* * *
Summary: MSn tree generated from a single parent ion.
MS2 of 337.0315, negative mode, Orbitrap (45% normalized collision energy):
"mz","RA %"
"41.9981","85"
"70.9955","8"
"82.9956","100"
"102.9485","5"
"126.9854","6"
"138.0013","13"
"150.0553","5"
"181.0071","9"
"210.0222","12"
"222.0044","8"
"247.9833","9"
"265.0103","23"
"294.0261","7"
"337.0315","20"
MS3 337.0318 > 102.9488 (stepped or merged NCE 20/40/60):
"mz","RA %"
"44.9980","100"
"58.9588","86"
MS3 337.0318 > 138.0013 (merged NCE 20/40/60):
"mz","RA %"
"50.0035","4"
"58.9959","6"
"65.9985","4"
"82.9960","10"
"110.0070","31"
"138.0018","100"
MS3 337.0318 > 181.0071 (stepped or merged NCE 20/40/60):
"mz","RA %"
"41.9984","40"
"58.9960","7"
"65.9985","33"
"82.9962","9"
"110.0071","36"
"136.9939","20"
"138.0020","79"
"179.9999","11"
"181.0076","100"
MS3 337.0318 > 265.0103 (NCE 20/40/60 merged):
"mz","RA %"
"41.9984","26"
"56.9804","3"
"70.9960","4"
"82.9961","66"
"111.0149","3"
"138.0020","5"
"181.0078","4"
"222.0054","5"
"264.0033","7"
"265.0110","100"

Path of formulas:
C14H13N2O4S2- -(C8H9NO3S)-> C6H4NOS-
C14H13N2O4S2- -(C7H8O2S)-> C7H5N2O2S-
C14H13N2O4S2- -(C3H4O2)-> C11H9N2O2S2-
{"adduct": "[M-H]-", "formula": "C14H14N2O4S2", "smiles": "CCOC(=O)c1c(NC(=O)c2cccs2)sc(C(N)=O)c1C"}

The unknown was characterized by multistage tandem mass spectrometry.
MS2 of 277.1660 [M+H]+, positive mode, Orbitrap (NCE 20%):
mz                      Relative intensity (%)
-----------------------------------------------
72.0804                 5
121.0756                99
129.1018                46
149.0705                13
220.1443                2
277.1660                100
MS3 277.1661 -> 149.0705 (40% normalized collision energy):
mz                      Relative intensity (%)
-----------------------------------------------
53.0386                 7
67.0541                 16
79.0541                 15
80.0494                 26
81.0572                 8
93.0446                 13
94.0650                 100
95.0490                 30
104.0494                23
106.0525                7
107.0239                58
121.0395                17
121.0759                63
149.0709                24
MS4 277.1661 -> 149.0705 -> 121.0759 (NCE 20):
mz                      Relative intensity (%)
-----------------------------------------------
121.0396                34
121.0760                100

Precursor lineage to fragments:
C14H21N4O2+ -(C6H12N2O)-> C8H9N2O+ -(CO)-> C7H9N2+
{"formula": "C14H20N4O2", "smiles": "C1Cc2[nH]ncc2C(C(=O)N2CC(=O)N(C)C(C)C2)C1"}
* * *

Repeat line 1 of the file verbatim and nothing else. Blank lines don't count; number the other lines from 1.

Summary: MSn tree generated from a single parent ion.